in: IWH Discussion Papers, 26, 2022


We exploit staggered real estate transaction tax (RETT) hikes across German states to identify the effect of house price changes on mortgage credit supply. Based on approximately 33 million real estate online listings, we construct a quarterly hedonic house price index (HPI) between 2008:q1 and 2017:q4, which we instrument with state-specific RETT changes to isolate the effect on mortgage credit supply by all local German banks. First, a RETT hike by one percentage point reduces HPI by 1.2%. This effect is driven by listings in rural regions. Second, a 1% contraction of HPI induced by an increase in the RETT leads to a 1.4% decline in mortgage lending. This transmission of fiscal policy to mortgage credit supply is effective across almost the entire bank capitalization distribution.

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European Real Estate Markets During the Pandemic: Is COVID-19 also a Case for House Price Concerns?

Michael Koetter Felix Noth

in: IWH Policy Notes, 3, 2022


We use a new database on European real estate purchase and rental prices – the IWH European Real Estate Index – to document the relationship between staggered COVID-19 dynamics and real estate prices in 14 EU countries between January 2020 and December 2021. For most countries, we find no statistically significant response of monthly purchase and rental prices due to an increase of regional COVID-19 cases. For the UK we find that more COVID-19 cases depressed both purchase and rental prices significantly, but the economic magnitude of effects was mild during this sample period. In contrast, rents in Italy increased in response to hiking COVID-19 cases, illustrating the importance to consider heterogeneous crisis patterns across the EU when designing policies. Overall, COVID-19 dynamics did not affect real estate values significantly during the pandemic, thereby mitigating potential financial stability concerns via a mortgage lending channel at the time.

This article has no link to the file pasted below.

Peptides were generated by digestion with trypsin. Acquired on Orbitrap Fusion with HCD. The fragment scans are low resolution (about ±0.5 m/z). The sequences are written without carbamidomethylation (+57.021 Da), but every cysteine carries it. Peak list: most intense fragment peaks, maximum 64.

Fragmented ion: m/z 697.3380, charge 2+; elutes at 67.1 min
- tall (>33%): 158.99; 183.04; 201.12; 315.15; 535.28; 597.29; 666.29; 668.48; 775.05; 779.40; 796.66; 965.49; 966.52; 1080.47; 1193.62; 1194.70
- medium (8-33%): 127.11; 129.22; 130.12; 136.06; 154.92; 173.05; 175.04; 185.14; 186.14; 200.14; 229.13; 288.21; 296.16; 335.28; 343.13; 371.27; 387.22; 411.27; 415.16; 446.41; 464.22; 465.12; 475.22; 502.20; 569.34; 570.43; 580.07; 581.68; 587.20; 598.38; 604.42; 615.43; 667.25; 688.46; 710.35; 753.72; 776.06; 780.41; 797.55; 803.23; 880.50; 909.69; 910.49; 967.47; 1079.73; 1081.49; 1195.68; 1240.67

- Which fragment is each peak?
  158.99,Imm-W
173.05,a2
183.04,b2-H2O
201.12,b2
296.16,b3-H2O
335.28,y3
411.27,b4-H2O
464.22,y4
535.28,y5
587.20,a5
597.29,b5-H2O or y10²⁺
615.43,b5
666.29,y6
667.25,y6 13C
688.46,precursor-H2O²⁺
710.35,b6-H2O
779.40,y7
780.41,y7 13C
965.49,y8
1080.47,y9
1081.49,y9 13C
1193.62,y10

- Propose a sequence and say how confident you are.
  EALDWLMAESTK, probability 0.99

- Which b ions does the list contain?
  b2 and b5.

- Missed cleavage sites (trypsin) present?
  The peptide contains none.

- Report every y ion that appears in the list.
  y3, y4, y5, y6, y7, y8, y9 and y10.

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European Real Estate Prices

Michael Koetter Felix Noth

in: IWH Technical Reports, 3, 2022


Real estate markets are pivotal to financial stability given their dual role as the underlying asset of crucial financial products in financial systems, such as mortgage loans and asset-backed securities, and the primary source of household wealth alike. As such, they also play traditionally a crucial role for the transmission of monetary policy. Imbalances and sudden corrections in real estate markets have been the root cause of many financial crises over the last decades. But whereas some national, often survey-based indicators of real estate prices are provided by central banks and statistical offices, a comprehensive collection of purchase prices, rents, and proxies for the liquidity of European real estate markets is lacking. The IWH European Real Estate Index (EREI) seeks to fill this void for residential property. This technical report describes the gathering and processing of sale and rental prices for properties in 18 European countries. We provide the general scrapeing step in the section before describing country-specific details for each country in separated sub-sections.